As a special class of programmable logic controllers (PLCs) that are designed for use in safety-critical applications, Safety PLCs account for just a fraction of overall PLC sales. But some think the market for Safety PLCs may be positioned for strong growth.
One primary reason: Safety PLCs and associated safety networks can help save money and boost productivity. Just as standard PLCs emerged as programmable replacements for hardwired relay logic in the 1970s, saving oodles of money in reduced wiring and engineering costs, Safety PLCs promise to do the same for safety relays.
One manufacturer that is buying into the idea is General Motors Corp. The automaker will go live with several Safety PLC-based safety networks for the first time in a production environment this fall, says Craig Ulrich, engineering group manager, control development, at the GM Technical Center, in Warren, Mich. As part of a new vehicle program at GM’s Lake Orion, Mich., assembly plant, the company is deploying about 18 Allen-Bradley Guard Safety PLCs from Rockwell Automation, Milwaukee. Configured on Ethernet safety networks, the Guard units will provide safety monitoring and “control-reliable” access for plant personnel to robotic work cells that build vehicle doors, hoods and trunk lids.
Further, the Lake Orion program is only the beginning. “Starting in 2004, we will design all of our facilities using Safety PLCs,” says Ulrich. He provides no timetable for the rollout. But eventually, says the GM engineer, the company plans to deploy around 250 Safety PLCs for use in safety critical applications in each of 44 factories—for a total of around 11,000 Safety PLCs.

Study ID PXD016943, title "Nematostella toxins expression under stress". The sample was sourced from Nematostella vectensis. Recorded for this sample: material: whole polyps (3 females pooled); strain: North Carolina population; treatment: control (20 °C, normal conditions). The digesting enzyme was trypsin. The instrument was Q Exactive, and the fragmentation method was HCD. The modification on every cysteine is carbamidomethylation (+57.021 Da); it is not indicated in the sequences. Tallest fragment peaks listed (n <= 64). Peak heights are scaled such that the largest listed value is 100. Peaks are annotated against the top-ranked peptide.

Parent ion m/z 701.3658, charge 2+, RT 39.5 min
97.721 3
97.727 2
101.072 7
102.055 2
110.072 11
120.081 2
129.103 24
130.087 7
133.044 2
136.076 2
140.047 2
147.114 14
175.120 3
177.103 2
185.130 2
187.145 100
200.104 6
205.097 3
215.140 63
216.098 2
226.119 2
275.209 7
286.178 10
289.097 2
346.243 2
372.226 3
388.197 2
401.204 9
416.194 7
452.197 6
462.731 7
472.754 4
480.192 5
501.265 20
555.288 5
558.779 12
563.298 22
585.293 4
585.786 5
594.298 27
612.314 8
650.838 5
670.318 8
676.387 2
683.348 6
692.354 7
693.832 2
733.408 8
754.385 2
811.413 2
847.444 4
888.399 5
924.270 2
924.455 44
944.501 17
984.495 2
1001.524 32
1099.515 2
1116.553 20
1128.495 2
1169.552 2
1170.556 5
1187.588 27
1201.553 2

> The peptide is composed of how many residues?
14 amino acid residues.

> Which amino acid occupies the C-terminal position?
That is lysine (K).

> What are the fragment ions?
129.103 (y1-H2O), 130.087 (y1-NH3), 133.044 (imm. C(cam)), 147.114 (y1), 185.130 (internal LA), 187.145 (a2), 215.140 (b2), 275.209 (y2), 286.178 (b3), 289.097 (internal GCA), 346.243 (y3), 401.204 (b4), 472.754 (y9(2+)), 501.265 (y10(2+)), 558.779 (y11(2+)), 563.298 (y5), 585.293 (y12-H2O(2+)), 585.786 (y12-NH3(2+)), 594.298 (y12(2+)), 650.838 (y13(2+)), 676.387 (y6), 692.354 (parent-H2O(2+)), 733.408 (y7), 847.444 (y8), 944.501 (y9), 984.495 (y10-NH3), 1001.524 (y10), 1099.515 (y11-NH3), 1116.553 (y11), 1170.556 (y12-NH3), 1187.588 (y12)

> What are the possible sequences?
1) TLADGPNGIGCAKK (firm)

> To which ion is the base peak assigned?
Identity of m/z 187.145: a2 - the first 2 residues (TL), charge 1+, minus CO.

Safety plus savings
That’s a lot of boxes and modules. But GM isn’t making the move because its current systems are unsafe. “We’re already the safest company in the automotive industry, and we have the data to prove that,” Ulrich contends. “So we don’t feel we’re enhancing our safety at all by going to Safety PLCs. We’re really doing it to take cost out of our systems.”
GM’s current approach to safety includes fenced equipment work cells with gated entry systems monitored using control panel-mounted safety relays. By replacing the safety relays with a safety network and a Safety PLC for each cell, GM expects to reduce hardware and cabling costs by about 14 percent, with an additional 15 percent to 20 percent savings in engineering costs, says Ulrich. Without the safety relays, “the hardware design for the panels is minimized significantly,” he notes.
An added benefit will be better productivity, Ulrich confirms. “When we look at the mean time between failures and mean time to repair on safety relays, we know that our uptime is going to improve with Safety PLCs,” he says. “Compared to safety relays, it’s a lot easier to troubleshoot the Safety PLC circuits.”